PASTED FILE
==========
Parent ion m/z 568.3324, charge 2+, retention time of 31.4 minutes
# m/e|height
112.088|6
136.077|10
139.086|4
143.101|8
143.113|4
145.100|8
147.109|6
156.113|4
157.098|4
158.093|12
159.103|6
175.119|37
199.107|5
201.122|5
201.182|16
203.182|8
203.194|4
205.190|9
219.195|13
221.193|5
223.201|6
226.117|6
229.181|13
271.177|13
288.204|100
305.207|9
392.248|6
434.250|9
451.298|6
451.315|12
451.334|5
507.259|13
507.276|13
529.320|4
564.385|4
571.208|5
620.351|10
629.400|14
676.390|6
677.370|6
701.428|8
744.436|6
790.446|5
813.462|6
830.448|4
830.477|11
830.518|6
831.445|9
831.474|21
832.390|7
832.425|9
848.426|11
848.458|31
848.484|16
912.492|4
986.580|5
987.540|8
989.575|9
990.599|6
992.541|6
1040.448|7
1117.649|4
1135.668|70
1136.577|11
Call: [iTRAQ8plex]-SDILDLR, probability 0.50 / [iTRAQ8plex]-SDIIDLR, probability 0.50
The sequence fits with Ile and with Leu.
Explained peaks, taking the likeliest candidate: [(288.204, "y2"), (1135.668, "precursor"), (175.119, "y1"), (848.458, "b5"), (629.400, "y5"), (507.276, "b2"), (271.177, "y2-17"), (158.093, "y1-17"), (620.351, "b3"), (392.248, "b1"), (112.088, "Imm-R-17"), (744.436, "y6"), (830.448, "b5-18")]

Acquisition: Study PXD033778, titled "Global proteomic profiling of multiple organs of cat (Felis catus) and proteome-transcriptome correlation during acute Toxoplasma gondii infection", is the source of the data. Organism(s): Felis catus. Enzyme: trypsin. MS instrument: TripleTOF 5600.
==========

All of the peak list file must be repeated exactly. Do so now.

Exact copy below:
Parent ion m/z 568.3324, charge 2+, retention time of 31.4 minutes
# m/e|height
112.088|6
136.077|10
139.086|4
143.101|8
143.113|4
145.100|8
147.109|6
156.113|4
157.098|4
158.093|12
159.103|6
175.119|37
199.107|5
201.122|5
201.182|16
203.182|8
203.194|4
205.190|9
219.195|13
221.193|5
223.201|6
226.117|6
229.181|13
271.177|13
288.204|100
305.207|9
392.248|6
434.250|9
451.298|6
451.315|12
451.334|5
507.259|13
507.276|13
529.320|4
564.385|4
571.208|5
620.351|10
629.400|14
676.390|6
677.370|6
701.428|8
744.436|6
790.446|5
813.462|6
830.448|4
830.477|11
830.518|6
831.445|9
831.474|21
832.390|7
832.425|9
848.426|11
848.458|31
848.484|16
912.492|4
986.580|5
987.540|8
989.575|9
990.599|6
992.541|6
1040.448|7
1117.649|4
1135.668|70
1136.577|11
Call: [iTRAQ8plex]-SDILDLR, probability 0.50 / [iTRAQ8plex]-SDIIDLR, probability 0.50
The sequence fits with Ile and with Leu.
Explained peaks, taking the likeliest candidate: [(288.204, "y2"), (1135.668, "precursor"), (175.119, "y1"), (848.458, "b5"), (629.400, "y5"), (507.276, "b2"), (271.177, "y2-17"), (158.093, "y1-17"), (620.351, "b3"), (392.248, "b1"), (112.088, "Imm-R-17"), (744.436, "y6"), (830.448, "b5-18")]

Acquisition: Study PXD033778, titled "Global proteomic profiling of multiple organs of cat (Felis catus) and proteome-transcriptome correlation during acute Toxoplasma gondii infection", is the source of the data. Organism(s): Felis catus. Enzyme: trypsin. MS instrument: TripleTOF 5600.